It sounds like the lecturer is trying to use the incident as a learning opportunity, aka teachable moment. He is asking you to argue your case in order to get you to think about the implications of your request so that you will learn a valuable lesson unrelated to the specific topic of the assignment. Probably he is reasoning that the current low-stakes situation is an excellent time to learn this lesson because the consequences of making a mistake are not large; by being a bit harsh or annoying now, he can teach you something that is likely to save you much more severe consequences at some later time in your life.
To clarify, I'm not expressing an opinion about whether making such a demand of you is a good idea, but I suspect that this is the reasoning motivating the lecturer's request.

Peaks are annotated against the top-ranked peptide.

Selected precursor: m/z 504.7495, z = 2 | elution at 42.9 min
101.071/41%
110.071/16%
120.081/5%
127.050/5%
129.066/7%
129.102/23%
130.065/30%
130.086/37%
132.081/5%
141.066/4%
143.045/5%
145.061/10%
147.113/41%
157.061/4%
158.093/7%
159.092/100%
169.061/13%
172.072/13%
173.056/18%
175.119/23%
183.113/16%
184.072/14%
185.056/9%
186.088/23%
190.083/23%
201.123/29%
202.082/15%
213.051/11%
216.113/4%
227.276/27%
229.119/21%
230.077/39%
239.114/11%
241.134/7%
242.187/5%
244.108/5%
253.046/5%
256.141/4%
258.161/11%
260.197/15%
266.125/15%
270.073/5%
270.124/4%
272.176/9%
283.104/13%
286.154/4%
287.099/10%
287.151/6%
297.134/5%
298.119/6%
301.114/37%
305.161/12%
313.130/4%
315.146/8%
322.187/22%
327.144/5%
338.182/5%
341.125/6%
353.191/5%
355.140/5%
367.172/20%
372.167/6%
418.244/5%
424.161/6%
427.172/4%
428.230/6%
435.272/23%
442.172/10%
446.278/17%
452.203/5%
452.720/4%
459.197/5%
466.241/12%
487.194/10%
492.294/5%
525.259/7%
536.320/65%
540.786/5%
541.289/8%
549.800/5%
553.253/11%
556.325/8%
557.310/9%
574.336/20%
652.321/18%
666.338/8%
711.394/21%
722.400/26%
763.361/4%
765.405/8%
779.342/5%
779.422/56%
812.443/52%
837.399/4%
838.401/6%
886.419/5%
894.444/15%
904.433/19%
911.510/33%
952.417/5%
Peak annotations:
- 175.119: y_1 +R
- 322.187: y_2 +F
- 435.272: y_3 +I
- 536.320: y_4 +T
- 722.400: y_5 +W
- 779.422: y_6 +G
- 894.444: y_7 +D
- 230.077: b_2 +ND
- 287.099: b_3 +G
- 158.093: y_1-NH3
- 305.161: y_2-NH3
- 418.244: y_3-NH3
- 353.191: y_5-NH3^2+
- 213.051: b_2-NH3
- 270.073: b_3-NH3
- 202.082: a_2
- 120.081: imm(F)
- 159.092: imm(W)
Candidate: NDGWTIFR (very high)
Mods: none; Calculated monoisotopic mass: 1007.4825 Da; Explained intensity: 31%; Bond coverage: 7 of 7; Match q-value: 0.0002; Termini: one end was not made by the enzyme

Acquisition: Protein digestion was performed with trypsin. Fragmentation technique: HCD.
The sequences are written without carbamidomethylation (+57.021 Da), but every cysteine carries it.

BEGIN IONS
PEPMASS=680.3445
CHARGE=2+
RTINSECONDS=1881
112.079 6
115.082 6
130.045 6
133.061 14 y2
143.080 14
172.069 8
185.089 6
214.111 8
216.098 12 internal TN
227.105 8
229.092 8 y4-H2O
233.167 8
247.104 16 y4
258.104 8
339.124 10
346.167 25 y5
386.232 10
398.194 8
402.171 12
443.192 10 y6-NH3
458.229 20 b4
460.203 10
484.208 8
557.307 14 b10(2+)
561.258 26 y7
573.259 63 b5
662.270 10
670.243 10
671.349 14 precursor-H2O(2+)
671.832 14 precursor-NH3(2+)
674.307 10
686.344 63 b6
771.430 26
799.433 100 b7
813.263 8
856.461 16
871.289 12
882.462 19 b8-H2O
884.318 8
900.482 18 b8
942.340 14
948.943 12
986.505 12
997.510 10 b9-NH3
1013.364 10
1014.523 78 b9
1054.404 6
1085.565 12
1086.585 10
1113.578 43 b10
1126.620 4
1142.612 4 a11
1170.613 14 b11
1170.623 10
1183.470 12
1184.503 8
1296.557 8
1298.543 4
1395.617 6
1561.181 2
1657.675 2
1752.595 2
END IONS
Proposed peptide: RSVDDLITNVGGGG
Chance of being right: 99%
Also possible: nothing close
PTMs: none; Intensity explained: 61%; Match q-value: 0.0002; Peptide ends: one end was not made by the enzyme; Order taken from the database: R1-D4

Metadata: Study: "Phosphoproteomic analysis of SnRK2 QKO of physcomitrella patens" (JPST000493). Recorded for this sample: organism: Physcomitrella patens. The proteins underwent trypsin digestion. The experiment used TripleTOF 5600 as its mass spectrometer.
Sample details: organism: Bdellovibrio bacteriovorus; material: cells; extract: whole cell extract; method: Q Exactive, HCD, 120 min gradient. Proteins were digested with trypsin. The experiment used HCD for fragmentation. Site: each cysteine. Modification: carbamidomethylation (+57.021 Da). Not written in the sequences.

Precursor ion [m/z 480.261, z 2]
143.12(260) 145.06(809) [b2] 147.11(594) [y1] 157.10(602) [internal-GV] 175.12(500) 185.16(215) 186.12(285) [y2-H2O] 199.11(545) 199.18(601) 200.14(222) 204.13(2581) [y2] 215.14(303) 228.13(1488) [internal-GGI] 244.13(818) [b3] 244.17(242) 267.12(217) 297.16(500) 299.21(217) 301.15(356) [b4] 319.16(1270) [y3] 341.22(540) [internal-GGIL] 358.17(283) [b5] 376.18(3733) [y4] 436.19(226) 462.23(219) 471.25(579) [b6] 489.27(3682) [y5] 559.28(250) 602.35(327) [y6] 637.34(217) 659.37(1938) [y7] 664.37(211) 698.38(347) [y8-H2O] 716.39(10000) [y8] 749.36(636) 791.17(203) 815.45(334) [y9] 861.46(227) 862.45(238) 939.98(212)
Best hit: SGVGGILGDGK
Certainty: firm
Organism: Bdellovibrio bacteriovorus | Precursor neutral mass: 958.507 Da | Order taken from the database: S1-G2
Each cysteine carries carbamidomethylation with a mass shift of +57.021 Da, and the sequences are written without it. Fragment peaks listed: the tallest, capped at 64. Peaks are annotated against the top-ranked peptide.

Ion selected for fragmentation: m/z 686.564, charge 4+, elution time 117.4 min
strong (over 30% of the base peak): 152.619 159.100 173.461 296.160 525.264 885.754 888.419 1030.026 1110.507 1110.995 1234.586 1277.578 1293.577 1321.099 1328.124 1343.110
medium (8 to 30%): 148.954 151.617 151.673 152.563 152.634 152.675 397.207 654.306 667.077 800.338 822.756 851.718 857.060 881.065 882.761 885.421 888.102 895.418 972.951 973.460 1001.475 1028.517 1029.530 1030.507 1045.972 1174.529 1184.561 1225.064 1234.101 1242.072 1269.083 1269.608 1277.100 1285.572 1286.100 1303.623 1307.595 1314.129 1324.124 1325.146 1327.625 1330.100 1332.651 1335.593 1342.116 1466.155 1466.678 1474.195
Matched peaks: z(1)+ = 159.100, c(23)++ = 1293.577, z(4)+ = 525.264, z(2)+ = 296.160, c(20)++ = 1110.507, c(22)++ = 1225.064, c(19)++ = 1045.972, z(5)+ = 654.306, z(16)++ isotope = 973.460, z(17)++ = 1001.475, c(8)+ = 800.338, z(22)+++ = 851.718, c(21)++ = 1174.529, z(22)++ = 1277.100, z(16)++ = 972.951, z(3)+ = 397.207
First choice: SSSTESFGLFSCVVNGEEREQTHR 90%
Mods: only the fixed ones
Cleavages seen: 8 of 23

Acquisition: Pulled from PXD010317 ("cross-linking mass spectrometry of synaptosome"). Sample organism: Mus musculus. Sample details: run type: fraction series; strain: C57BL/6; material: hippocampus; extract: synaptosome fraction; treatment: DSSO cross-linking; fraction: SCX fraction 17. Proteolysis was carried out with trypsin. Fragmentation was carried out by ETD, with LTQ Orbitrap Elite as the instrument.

As for how to reply, I suggest just following the lecturer's instructions and coming up with the best arguments you can. I could offer more specific advice, but I think that would defeat the purpose of what the lecturer is hoping you'd do, which is to think about this issue yourself. (Nor do I think there is a universally correct answer, for that matter.) And again to clarify, by saying this I don't mean to imply that there's anything wrong with you coming here to ask the question, but I sincerely think you're better off coming up with your own answers. Good luck!